SOME NERVOUS PATIENTS

BY Heselton J T.

 

WE live in a scientific age. Perhaps, there never was a time when men were so anxious to solve the problems of life. We are haunted with the sense of the inexplicable. We are ever questioning the sphinx of mystery and dreaming that one day every mystery will be dissipated.

Speed also characterizes our time. And the more rapidly we travel the more danger we meet. Yet we deem it admirable to secure a greater speed in motorcars and monoplanes than other people. Risks do not deter us from what appears a laudable ambition.

Surely, however, health and life are of more value than the tawdry gains of such victories. Indeed, a popular writer stated recently that he believed nerve-power to be of greater importance than the best-designed aeroplanes and while they are necessary the pilots with nerve-Power in any future war would be the most successful. He maintained that men in feeble health ought not to undertake aircraft conflicts.

Now the lack of nerve is the foundation of many prevalent ailments. Practitioners are struck with the number of different names given to nervous troubles although having the same basis and practically needing the same remedies.

The manageress of a local institution sought our help. During the summer months numerous visitors to the seaside claimed her attention. She had to provide varied meals for their gustatory wants and to soothe or entertain their restless spirits. Naturally, when the season was over her nerves were in a state of exhaustion. Not believing drugs or poisons she appealed to biochemistry.

We prescribed Phosphatina (three phosphates), but as she complained also of constipation Graphites was given in alternation with her chief remedy.

It might be said that such exhausting work should not be undertaken by the delicate. In this case it was absolutely necessary. It was useless to advise reducing responsibility. Either the work must go on or someone else would be needed for this important position. The only way of meeting the difficulty was to build up during the previous months the ladys strength anticipation of the season.

Office workers who suffer from nervous exhaustion have more opportunities. At lest they can make convenient breaks in their official duties. Open-air exercise can be taken early in the morning–the best part of the day–before works is begun and other time may be available for invigorating and strengthening the nervous fibres.

My married ladies suffer from neuritis. In some cases this is almost inexcusable. A part of the day ought to be given for sustaining or improving the health. Numerous opportunities are neglected. The daily round is regarded as imperative. A deaf ear is turned to inducement. Open-air allurements are ineffective. And only when the nerves are exhausted with all their miserable concomitants is the help of a medical practitioner thought necessary.

A lady some months ago came with neuritis. She had tried allopathy and various preparations. These had given only partial relief. She freely confessed that she seldom ” went out” as she had many domestic suites. Her right arm gave her intense pain on movement.

Although not having much flatulence had much pain after each medal and at night her sleep was disturbed. We advised her to give up bacon, salt, white sugar and hot tea, and to take Ferrum phos. after each meal and Kali Phos. before meals. In a fortnight there was manifest improvement.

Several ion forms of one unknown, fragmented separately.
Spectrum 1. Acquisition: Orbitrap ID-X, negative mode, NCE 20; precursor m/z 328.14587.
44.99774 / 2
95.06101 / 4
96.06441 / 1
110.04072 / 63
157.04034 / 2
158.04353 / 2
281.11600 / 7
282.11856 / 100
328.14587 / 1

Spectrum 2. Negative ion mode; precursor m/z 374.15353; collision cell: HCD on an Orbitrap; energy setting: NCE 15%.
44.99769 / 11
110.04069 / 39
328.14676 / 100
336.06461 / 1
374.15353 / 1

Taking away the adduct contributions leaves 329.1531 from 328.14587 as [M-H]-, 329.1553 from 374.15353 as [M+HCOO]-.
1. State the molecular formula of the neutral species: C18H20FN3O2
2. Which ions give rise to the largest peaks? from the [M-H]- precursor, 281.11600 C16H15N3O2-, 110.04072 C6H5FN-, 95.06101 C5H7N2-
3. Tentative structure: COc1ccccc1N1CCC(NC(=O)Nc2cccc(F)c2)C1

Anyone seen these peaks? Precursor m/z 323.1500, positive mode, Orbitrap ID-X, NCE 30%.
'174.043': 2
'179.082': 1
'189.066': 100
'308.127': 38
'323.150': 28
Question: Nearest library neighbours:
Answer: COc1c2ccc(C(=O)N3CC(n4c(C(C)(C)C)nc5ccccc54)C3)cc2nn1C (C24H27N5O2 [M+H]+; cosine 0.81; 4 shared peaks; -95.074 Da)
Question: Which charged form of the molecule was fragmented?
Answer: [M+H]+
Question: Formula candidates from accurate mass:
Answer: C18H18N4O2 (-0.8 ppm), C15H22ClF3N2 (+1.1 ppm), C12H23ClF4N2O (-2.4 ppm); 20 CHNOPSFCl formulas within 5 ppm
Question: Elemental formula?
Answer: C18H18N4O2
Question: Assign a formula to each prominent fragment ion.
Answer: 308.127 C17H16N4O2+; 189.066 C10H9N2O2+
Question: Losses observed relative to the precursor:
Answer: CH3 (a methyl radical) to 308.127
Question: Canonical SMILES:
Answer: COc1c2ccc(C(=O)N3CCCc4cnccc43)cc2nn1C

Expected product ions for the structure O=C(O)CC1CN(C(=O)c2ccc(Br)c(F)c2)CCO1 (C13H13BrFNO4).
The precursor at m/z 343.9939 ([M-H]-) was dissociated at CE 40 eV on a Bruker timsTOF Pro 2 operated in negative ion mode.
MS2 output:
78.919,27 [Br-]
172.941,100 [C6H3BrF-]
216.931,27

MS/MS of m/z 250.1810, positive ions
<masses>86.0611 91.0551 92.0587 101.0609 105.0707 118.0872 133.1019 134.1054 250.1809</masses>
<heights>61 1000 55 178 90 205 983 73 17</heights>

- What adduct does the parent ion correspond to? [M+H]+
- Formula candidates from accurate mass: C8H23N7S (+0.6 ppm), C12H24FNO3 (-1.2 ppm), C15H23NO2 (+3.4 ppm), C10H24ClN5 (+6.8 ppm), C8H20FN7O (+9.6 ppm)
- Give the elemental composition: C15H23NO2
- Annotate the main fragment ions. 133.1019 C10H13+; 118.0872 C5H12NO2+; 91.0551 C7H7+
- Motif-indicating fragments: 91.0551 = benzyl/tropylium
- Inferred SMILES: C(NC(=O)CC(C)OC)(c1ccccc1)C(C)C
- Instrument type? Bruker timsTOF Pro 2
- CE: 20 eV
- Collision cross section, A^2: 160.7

Another lady from the neighbourhood of Leeds, staying for a short time at the seaside, complained also or neuritis, She was a reader of “HEAL THYSELF” and the biochemic articles had awakened a desire to try a system of treatment with which she was quite unacquainted. The phosphates were sadly lacking in her system and in two or three weeks she convalescent.

A business man in the woollen trade who had been cured of an indolent ulcer, found one of his friends was a ” nervous wreck”. Knowing something of the benefits of biochemistry the wool- merchant advises his friend to take Phosphatina, and after a few doses the improvement was so manifest that another enthusiast was made for the safe and drugless method of medication.

Farmers to-day are said to be having a hard time. This may be true. But it is not often they suffer from nerves. A young farmer however, came for consultation suffering well. His tongue was coated behind, indicative of acidity, and occasionally he had pain from flatulence.

In this case we gave the well-known homoeopathic Nux vomica with Sulphur, and judging from his comments we do not think he is likely in the future, whatever be the ailment, to turn to drastic medicines still so popular.

In a recent American publication the author points out the importance of sleep to those threatened or already suffering from nervous exhaustion. Sleep give rest both mentally and physically. He suggests that the patient should take a foot-bath before retiring for the night and that someone should give him a good percussion with the head over the lower part of the neck and lower part of the spine. This done correctly would bring the blood from the head and then very soothing and good sleep. The sleepless might try what appears to be a possible help for this distressing malady.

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